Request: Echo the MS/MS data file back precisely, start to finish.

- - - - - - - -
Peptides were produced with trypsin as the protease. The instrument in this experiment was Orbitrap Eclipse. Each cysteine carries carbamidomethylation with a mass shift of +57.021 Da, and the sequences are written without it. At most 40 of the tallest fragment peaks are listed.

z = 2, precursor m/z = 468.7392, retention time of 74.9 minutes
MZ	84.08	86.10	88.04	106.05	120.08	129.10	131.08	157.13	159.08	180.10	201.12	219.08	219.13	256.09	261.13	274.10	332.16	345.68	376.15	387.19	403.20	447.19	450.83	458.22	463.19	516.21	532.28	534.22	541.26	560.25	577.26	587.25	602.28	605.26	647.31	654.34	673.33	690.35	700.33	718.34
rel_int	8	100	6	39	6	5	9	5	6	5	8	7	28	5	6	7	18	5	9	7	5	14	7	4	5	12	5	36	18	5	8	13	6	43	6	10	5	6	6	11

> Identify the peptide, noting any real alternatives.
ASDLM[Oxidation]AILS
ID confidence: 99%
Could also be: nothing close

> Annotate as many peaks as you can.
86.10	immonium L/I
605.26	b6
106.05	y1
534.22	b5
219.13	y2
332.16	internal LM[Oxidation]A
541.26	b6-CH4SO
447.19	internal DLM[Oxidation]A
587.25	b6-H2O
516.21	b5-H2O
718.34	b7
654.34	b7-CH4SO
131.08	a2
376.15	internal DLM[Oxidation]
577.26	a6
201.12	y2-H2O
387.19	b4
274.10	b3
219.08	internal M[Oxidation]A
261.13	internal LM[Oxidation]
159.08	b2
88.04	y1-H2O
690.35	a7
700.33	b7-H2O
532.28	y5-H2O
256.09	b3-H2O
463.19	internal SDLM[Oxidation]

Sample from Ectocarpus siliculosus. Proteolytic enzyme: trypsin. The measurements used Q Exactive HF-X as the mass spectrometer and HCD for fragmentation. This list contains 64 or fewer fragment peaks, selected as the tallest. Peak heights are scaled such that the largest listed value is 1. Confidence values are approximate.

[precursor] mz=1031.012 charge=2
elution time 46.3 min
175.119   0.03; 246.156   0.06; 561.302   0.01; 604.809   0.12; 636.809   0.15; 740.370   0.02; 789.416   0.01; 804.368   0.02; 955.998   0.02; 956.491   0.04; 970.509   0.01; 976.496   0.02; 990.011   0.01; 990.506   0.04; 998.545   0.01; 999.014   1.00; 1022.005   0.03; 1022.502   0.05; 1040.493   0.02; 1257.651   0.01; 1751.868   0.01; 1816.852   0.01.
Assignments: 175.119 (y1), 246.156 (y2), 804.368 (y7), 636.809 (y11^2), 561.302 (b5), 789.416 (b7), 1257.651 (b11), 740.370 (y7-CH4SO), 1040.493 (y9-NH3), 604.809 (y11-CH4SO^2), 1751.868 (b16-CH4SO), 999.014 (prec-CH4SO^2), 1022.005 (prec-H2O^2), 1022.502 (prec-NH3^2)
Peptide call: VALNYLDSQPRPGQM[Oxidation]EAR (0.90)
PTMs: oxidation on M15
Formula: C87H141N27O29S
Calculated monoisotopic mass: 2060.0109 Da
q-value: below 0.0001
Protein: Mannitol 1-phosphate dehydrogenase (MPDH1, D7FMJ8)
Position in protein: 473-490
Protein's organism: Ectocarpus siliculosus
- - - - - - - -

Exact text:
Peptides were produced with trypsin as the protease. The instrument in this experiment was Orbitrap Eclipse. Each cysteine carries carbamidomethylation with a mass shift of +57.021 Da, and the sequences are written without it. At most 40 of the tallest fragment peaks are listed.

z = 2, precursor m/z = 468.7392, retention time of 74.9 minutes
MZ	84.08	86.10	88.04	106.05	120.08	129.10	131.08	157.13	159.08	180.10	201.12	219.08	219.13	256.09	261.13	274.10	332.16	345.68	376.15	387.19	403.20	447.19	450.83	458.22	463.19	516.21	532.28	534.22	541.26	560.25	577.26	587.25	602.28	605.26	647.31	654.34	673.33	690.35	700.33	718.34
rel_int	8	100	6	39	6	5	9	5	6	5	8	7	28	5	6	7	18	5	9	7	5	14	7	4	5	12	5	36	18	5	8	13	6	43	6	10	5	6	6	11

> Identify the peptide, noting any real alternatives.
ASDLM[Oxidation]AILS
ID confidence: 99%
Could also be: nothing close

> Annotate as many peaks as you can.
86.10	immonium L/I
605.26	b6
106.05	y1
534.22	b5
219.13	y2
332.16	internal LM[Oxidation]A
541.26	b6-CH4SO
447.19	internal DLM[Oxidation]A
587.25	b6-H2O
516.21	b5-H2O
718.34	b7
654.34	b7-CH4SO
131.08	a2
376.15	internal DLM[Oxidation]
577.26	a6
201.12	y2-H2O
387.19	b4
274.10	b3
219.08	internal M[Oxidation]A
261.13	internal LM[Oxidation]
159.08	b2
88.04	y1-H2O
690.35	a7
700.33	b7-H2O
532.28	y5-H2O
256.09	b3-H2O
463.19	internal SDLM[Oxidation]

Sample from Ectocarpus siliculosus. Proteolytic enzyme: trypsin. The measurements used Q Exactive HF-X as the mass spectrometer and HCD for fragmentation. This list contains 64 or fewer fragment peaks, selected as the tallest. Peak heights are scaled such that the largest listed value is 1. Confidence values are approximate.

[precursor] mz=1031.012 charge=2
elution time 46.3 min
175.119   0.03; 246.156   0.06; 561.302   0.01; 604.809   0.12; 636.809   0.15; 740.370   0.02; 789.416   0.01; 804.368   0.02; 955.998   0.02; 956.491   0.04; 970.509   0.01; 976.496   0.02; 990.011   0.01; 990.506   0.04; 998.545   0.01; 999.014   1.00; 1022.005   0.03; 1022.502   0.05; 1040.493   0.02; 1257.651   0.01; 1751.868   0.01; 1816.852   0.01.
Assignments: 175.119 (y1), 246.156 (y2), 804.368 (y7), 636.809 (y11^2), 561.302 (b5), 789.416 (b7), 1257.651 (b11), 740.370 (y7-CH4SO), 1040.493 (y9-NH3), 604.809 (y11-CH4SO^2), 1751.868 (b16-CH4SO), 999.014 (prec-CH4SO^2), 1022.005 (prec-H2O^2), 1022.502 (prec-NH3^2)
Peptide call: VALNYLDSQPRPGQM[Oxidation]EAR (0.90)
PTMs: oxidation on M15
Formula: C87H141N27O29S
Calculated monoisotopic mass: 2060.0109 Da
q-value: below 0.0001
Protein: Mannitol 1-phosphate dehydrogenase (MPDH1, D7FMJ8)
Position in protein: 473-490
Protein's organism: Ectocarpus siliculosus